Now for the last big effort! After the 8% gradients finish, you will embark upon a series of twisting 30% hairpins. This section tends to range between 15%-30% gradients and covers around 300m.

Traffic is usually relatively steady up Hardknott Pass; during this particular segment, they tend to get very slow, so don’t follow too close. Clipping back in is never fun on a steep hill when you’re legs are blown out.

Note that the 30% gradients are measured at the steepest sections of the road – do yourself a favor and go wide on the corners.

You’ll start to note the gradient is reducing; hooray! The summit is approaching. Good job.

View of the steep Hardknott Pass cycle up the east side.

#2: From east to west

Tackling Hardknott pass from east to west begins as you cross the River Duddon in the heart of the Duddon Valley.

  • Departure Elevation: 242 m (795 ft)
  • Finish Elevation: 403 m (1322 ft)
  • Altitude Gain: 160 m (527 ft)
  • Length: 1.12 miles (1.8 km)
  • Average Gradient: 10%
  • Maximum Gradient: 30%

Short and snappy, the eastern side is slightly less sharp than its brother on the other side of the mountain. Nonetheless, it still poses quite the challenge.

Black and white view of Hardknott Pass.

Most riders who have approached the climb from this side have likely just tackled Wrynose pass. Cycling Wynrose Pass itself is quite a feat!

As you begin the climb, you will notice a striking red road sign warning you of a 30% gradient. Don’t let it ruffle you; you’re here specifically to climb it.

The climb is not particularly long, lasting just over a mile. However, it is steep!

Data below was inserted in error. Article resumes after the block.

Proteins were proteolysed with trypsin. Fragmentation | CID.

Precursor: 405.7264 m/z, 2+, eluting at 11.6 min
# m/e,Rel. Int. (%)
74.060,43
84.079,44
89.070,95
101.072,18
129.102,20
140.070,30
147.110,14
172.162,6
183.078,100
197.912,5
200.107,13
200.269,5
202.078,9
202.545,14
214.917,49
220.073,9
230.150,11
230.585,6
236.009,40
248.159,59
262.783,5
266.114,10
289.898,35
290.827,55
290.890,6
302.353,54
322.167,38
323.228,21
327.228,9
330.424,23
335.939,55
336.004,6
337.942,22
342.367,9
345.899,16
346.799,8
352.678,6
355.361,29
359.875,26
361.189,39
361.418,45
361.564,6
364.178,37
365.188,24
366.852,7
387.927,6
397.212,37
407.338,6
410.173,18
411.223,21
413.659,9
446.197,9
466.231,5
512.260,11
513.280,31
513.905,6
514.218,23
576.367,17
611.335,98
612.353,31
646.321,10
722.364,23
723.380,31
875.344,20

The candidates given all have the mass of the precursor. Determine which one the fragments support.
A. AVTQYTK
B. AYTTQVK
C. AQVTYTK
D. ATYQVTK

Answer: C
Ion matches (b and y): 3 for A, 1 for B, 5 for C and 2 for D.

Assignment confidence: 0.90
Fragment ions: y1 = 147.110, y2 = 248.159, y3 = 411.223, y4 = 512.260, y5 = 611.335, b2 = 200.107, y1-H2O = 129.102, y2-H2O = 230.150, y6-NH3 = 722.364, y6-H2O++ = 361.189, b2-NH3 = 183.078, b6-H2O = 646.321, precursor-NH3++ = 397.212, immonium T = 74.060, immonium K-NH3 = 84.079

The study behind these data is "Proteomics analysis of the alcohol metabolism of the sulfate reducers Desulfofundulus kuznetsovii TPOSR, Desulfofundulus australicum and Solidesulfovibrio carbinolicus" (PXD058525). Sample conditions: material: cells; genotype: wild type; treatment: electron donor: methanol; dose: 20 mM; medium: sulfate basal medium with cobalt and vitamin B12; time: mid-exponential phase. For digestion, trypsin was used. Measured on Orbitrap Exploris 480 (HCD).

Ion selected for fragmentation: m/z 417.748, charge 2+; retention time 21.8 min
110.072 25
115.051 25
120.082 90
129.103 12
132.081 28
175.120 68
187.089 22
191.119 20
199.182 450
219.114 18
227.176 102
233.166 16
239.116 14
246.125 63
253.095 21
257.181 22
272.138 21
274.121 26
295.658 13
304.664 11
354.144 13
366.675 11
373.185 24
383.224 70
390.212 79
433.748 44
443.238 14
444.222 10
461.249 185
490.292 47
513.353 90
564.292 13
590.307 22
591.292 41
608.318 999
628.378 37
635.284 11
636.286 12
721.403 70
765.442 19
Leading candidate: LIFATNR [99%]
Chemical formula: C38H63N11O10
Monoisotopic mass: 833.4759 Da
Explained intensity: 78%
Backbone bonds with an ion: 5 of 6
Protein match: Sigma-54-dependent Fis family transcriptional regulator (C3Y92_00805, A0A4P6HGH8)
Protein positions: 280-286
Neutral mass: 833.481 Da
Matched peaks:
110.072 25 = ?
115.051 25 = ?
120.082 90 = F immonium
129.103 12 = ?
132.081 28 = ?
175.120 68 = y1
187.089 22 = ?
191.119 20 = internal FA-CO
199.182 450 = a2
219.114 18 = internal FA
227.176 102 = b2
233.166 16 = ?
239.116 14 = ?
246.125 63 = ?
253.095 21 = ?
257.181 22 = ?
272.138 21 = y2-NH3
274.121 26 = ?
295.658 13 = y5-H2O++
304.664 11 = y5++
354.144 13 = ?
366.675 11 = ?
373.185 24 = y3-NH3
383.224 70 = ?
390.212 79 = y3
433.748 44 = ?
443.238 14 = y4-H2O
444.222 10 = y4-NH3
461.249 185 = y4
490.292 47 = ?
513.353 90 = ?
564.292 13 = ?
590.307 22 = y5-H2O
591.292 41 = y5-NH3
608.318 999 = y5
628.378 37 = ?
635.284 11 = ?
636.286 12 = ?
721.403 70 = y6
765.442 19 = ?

On a clear day, you will see a full view of the eastern side in all its glory.

Don’t look away for too long; soon enough, you will be grinding up a long and straight 30% gradient. Keep your momentum!

Look out for potholes too! On either side of the climb, the road has a couple of them lurking.

After that, you will encounter a series of hairpins before another surge toward the summit.

View over the misty valley containing Hardknott Pass.

Tips for cycling Hardknott Pass

Hardknott Pass cycling is going to confront you with short, brutally steep ramps. As will many climbs in the Lake District.

Some climbs are long and grueling; others are fiercely steep. High gradients can quickly rob you of any momentum, forcing you off the bike and onto your feet.

Here are five tips to help you tackle steep climbs:

#1: adequate Gearing

Compact chainsets and wide-ranging cassettes will give you the opportunity to sit at a more manageable resistance.

Having the perfect gearing ratio and range is not a necessity, but it will save you from expending unnecessary energy when you don’t have to grind through each pedal stroke.

View across the valley with Hardknott Pass shrouded in mist.

#2: Body position and technique

You can prevent your front wheel from lifting by bending your elbows and dropping your chest towards the handlebars. Don’t bring the weight too far forward, as you’ll lose traction in the rear tire.

In the case of Hardknott Pass cycling, you will be forced out of the saddle. It is the Lake District, so the road surface is likely slippery, with the quality of the tarmac not quite matching that of the Alps.

When out of the saddle, try and avoid having your weight too far forwards as this will reduce friction on your back wheel, causing it to spin or ‘slip’.